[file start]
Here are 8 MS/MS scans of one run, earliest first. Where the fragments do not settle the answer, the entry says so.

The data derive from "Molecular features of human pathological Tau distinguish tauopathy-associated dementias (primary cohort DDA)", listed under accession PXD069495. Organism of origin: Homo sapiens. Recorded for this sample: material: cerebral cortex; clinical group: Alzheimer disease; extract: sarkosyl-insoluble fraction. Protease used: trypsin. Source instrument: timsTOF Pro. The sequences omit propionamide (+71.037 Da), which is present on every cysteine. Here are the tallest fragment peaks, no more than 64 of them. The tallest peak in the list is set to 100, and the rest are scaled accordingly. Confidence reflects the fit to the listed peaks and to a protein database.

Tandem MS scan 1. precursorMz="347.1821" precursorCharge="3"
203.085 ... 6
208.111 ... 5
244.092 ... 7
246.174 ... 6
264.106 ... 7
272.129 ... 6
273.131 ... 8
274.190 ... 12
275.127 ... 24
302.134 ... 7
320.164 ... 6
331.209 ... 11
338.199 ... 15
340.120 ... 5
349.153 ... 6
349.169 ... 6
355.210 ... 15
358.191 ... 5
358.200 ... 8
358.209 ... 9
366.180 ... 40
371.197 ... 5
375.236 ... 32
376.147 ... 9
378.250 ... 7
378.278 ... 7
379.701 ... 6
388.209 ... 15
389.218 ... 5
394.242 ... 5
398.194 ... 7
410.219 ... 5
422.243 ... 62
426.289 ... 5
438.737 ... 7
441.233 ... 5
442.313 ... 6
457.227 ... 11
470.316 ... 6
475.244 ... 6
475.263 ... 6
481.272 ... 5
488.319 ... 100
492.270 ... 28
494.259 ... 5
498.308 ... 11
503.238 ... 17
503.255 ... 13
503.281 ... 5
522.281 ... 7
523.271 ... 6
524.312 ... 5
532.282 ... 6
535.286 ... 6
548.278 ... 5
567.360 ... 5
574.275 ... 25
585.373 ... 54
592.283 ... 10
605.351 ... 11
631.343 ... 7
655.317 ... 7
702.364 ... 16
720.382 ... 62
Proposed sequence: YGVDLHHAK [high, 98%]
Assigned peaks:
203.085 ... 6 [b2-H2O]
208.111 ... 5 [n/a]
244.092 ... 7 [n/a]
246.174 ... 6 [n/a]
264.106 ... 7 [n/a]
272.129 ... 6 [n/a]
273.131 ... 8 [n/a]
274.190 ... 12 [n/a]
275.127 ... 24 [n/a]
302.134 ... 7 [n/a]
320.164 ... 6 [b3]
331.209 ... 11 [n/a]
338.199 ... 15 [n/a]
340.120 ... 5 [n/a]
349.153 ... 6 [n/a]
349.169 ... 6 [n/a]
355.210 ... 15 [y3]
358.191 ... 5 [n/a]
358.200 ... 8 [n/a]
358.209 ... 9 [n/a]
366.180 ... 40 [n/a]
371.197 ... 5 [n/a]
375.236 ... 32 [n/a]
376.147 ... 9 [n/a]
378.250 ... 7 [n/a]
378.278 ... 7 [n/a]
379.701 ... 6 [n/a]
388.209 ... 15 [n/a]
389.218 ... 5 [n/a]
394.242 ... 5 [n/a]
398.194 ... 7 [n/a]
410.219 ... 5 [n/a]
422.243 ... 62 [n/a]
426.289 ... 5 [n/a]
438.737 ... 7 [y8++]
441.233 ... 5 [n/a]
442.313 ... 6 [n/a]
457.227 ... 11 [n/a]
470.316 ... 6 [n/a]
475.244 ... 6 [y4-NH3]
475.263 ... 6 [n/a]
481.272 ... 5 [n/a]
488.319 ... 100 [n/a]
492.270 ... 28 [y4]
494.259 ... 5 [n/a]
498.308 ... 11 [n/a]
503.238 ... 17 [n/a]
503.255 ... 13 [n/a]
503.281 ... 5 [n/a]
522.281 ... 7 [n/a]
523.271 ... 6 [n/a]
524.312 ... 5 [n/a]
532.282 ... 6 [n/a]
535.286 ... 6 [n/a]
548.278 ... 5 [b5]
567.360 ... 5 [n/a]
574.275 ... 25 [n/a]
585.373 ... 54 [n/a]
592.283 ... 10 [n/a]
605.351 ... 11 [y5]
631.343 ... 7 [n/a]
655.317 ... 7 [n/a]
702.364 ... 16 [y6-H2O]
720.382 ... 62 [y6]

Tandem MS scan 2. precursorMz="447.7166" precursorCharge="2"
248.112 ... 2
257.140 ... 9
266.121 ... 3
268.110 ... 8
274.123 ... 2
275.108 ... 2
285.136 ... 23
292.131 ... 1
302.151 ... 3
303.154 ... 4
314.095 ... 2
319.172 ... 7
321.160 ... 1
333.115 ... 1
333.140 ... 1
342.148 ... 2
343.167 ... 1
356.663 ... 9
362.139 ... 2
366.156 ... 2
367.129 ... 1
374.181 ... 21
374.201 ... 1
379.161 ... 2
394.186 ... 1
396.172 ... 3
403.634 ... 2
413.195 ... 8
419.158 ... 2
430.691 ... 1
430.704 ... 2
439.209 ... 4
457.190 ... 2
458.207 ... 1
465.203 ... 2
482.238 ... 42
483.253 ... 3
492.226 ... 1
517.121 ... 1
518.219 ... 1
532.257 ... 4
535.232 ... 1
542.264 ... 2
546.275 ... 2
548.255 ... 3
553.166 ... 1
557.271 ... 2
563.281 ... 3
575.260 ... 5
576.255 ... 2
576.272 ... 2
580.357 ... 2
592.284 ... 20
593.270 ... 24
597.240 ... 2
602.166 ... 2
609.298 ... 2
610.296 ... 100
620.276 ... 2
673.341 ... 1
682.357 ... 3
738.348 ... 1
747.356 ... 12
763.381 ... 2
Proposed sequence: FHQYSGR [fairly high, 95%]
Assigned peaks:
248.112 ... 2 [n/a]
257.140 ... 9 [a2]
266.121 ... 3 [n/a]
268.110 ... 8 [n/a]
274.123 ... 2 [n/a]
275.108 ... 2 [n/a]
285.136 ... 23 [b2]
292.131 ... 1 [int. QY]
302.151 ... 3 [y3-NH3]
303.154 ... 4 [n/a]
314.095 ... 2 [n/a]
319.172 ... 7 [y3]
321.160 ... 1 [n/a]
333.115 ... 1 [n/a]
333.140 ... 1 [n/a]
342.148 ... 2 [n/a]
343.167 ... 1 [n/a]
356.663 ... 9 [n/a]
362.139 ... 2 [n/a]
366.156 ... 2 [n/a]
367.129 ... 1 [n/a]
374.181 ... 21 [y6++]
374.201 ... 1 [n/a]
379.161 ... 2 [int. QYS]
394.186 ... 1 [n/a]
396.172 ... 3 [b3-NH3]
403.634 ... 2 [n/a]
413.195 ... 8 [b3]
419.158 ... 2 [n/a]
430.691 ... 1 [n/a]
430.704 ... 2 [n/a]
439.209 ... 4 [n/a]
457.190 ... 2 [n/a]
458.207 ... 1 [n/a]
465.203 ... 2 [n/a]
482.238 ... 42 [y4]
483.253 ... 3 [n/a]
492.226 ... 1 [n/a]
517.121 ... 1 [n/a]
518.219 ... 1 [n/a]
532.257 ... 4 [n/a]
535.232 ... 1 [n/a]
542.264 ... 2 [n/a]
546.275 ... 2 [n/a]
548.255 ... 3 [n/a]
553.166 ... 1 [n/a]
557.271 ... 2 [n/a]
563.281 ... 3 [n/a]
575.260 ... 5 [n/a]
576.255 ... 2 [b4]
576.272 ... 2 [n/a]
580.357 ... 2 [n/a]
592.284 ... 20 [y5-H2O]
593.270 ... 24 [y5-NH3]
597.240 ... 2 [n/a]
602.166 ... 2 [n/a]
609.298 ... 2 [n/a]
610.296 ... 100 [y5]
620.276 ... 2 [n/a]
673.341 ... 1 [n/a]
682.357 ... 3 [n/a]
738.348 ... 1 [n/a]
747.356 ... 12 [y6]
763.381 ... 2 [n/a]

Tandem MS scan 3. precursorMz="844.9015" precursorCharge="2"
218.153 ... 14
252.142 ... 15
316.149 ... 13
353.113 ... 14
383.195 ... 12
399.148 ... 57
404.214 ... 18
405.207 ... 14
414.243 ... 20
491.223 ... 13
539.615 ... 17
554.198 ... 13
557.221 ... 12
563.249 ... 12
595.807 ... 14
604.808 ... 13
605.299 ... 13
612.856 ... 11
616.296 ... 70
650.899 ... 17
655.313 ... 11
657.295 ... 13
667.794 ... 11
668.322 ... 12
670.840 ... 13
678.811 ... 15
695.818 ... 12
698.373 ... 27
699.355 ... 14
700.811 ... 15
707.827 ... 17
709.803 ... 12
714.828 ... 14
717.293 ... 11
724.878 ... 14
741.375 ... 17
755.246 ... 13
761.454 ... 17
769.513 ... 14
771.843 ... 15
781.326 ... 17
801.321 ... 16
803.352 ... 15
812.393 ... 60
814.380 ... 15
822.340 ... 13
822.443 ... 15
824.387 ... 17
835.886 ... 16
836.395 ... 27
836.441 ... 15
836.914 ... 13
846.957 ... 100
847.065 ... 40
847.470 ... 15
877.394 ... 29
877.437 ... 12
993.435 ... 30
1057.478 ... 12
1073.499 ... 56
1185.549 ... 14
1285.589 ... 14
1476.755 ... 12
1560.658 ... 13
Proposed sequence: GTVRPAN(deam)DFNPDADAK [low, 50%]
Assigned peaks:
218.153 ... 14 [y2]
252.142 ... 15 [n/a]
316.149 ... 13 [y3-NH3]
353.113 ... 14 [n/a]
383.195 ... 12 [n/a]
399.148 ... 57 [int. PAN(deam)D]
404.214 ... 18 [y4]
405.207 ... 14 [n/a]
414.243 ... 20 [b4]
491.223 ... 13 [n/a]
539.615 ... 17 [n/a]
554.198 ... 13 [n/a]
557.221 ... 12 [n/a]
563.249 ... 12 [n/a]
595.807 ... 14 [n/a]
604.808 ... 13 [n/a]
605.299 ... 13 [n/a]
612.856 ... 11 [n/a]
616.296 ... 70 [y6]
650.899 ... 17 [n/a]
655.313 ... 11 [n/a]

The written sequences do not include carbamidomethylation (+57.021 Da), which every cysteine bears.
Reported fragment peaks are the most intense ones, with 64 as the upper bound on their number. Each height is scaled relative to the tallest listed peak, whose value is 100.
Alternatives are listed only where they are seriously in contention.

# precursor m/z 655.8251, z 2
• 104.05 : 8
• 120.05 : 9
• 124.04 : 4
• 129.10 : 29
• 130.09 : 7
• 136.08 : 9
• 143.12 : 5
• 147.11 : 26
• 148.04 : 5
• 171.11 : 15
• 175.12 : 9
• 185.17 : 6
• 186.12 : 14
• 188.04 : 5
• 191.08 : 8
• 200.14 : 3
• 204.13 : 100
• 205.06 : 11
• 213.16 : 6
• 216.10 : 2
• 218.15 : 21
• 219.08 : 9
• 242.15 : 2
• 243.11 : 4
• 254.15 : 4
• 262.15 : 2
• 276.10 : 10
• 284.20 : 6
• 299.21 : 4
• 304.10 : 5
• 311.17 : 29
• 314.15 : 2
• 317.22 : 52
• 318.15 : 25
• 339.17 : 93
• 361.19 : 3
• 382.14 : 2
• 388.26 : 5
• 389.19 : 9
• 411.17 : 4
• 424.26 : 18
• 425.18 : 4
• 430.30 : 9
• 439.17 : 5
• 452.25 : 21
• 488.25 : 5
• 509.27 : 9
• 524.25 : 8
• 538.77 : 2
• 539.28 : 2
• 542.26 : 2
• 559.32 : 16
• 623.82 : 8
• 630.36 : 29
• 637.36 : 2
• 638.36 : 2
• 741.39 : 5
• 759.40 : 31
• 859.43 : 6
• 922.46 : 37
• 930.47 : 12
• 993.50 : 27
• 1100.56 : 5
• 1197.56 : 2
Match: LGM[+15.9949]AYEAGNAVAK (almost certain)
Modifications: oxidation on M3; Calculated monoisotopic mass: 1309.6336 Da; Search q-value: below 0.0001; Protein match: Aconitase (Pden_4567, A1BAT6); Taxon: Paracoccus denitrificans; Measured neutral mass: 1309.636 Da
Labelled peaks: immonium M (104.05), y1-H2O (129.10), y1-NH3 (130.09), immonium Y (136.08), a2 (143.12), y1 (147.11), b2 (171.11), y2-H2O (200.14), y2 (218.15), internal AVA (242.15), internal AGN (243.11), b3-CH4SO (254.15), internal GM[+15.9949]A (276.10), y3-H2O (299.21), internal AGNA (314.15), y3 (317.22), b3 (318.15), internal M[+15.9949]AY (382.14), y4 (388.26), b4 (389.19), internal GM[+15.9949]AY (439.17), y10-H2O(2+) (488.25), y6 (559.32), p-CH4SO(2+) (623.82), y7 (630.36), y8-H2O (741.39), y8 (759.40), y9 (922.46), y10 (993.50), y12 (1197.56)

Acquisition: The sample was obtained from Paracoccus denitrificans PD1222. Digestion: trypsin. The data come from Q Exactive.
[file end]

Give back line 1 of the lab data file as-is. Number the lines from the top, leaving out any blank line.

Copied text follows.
Here are 8 MS/MS scans of one run, earliest first. Where the fragments do not settle the answer, the entry says so.